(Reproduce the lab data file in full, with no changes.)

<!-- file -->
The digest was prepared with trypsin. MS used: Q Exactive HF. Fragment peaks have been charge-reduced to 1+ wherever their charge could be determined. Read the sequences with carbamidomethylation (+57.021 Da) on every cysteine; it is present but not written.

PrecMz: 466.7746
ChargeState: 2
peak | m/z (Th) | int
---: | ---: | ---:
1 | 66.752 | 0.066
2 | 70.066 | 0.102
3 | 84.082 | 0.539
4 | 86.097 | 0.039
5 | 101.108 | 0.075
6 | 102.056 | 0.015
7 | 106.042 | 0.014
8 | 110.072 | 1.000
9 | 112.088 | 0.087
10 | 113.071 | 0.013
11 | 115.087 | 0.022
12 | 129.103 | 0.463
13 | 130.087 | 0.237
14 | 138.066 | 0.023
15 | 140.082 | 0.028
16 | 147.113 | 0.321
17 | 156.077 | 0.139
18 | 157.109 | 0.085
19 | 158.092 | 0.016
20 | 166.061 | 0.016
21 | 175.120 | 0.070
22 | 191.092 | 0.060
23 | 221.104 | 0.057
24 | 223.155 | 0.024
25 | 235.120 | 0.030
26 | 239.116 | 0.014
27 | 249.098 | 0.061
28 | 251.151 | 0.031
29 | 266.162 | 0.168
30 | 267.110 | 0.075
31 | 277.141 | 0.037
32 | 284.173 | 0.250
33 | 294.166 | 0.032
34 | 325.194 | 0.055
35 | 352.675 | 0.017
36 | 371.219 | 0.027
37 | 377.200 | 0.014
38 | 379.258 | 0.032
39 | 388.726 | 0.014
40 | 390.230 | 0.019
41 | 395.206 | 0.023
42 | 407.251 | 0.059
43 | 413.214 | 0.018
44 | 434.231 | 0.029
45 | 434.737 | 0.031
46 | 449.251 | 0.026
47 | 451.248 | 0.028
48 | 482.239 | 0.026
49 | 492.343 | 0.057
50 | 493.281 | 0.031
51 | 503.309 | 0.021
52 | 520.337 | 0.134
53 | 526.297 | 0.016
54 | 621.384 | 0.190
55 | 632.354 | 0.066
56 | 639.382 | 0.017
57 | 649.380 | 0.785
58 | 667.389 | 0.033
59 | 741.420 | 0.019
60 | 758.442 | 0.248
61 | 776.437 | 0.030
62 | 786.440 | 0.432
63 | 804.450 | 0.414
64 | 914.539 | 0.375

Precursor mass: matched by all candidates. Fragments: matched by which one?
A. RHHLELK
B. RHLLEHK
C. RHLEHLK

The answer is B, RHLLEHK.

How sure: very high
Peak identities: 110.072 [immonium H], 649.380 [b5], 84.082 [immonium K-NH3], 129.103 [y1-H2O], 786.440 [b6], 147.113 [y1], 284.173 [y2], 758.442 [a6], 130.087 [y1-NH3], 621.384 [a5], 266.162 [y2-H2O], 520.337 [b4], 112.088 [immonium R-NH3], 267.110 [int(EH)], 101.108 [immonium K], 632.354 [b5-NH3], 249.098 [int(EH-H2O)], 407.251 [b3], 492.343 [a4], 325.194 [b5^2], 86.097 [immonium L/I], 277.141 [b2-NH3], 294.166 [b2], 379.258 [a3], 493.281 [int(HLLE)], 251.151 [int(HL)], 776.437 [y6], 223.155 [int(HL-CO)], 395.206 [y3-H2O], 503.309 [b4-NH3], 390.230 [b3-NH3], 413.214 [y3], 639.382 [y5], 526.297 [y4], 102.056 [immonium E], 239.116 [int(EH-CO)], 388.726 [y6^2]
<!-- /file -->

The digest was prepared with trypsin. MS used: Q Exactive HF. Fragment peaks have been charge-reduced to 1+ wherever their charge could be determined. Read the sequences with carbamidomethylation (+57.021 Da) on every cysteine; it is present but not written.

PrecMz: 466.7746
ChargeState: 2
peak | m/z (Th) | int
---: | ---: | ---:
1 | 66.752 | 0.066
2 | 70.066 | 0.102
3 | 84.082 | 0.539
4 | 86.097 | 0.039
5 | 101.108 | 0.075
6 | 102.056 | 0.015
7 | 106.042 | 0.014
8 | 110.072 | 1.000
9 | 112.088 | 0.087
10 | 113.071 | 0.013
11 | 115.087 | 0.022
12 | 129.103 | 0.463
13 | 130.087 | 0.237
14 | 138.066 | 0.023
15 | 140.082 | 0.028
16 | 147.113 | 0.321
17 | 156.077 | 0.139
18 | 157.109 | 0.085
19 | 158.092 | 0.016
20 | 166.061 | 0.016
21 | 175.120 | 0.070
22 | 191.092 | 0.060
23 | 221.104 | 0.057
24 | 223.155 | 0.024
25 | 235.120 | 0.030
26 | 239.116 | 0.014
27 | 249.098 | 0.061
28 | 251.151 | 0.031
29 | 266.162 | 0.168
30 | 267.110 | 0.075
31 | 277.141 | 0.037
32 | 284.173 | 0.250
33 | 294.166 | 0.032
34 | 325.194 | 0.055
35 | 352.675 | 0.017
36 | 371.219 | 0.027
37 | 377.200 | 0.014
38 | 379.258 | 0.032
39 | 388.726 | 0.014
40 | 390.230 | 0.019
41 | 395.206 | 0.023
42 | 407.251 | 0.059
43 | 413.214 | 0.018
44 | 434.231 | 0.029
45 | 434.737 | 0.031
46 | 449.251 | 0.026
47 | 451.248 | 0.028
48 | 482.239 | 0.026
49 | 492.343 | 0.057
50 | 493.281 | 0.031
51 | 503.309 | 0.021
52 | 520.337 | 0.134
53 | 526.297 | 0.016
54 | 621.384 | 0.190
55 | 632.354 | 0.066
56 | 639.382 | 0.017
57 | 649.380 | 0.785
58 | 667.389 | 0.033
59 | 741.420 | 0.019
60 | 758.442 | 0.248
61 | 776.437 | 0.030
62 | 786.440 | 0.432
63 | 804.450 | 0.414
64 | 914.539 | 0.375

Precursor mass: matched by all candidates. Fragments: matched by which one?
A. RHHLELK
B. RHLLEHK
C. RHLEHLK

The answer is B, RHLLEHK.

How sure: very high
Peak identities: 110.072 [immonium H], 649.380 [b5], 84.082 [immonium K-NH3], 129.103 [y1-H2O], 786.440 [b6], 147.113 [y1], 284.173 [y2], 758.442 [a6], 130.087 [y1-NH3], 621.384 [a5], 266.162 [y2-H2O], 520.337 [b4], 112.088 [immonium R-NH3], 267.110 [int(EH)], 101.108 [immonium K], 632.354 [b5-NH3], 249.098 [int(EH-H2O)], 407.251 [b3], 492.343 [a4], 325.194 [b5^2], 86.097 [immonium L/I], 277.141 [b2-NH3], 294.166 [b2], 379.258 [a3], 493.281 [int(HLLE)], 251.151 [int(HL)], 776.437 [y6], 223.155 [int(HL-CO)], 395.206 [y3-H2O], 503.309 [b4-NH3], 390.230 [b3-NH3], 413.214 [y3], 639.382 [y5], 526.297 [y4], 102.056 [immonium E], 239.116 [int(EH-CO)], 388.726 [y6^2]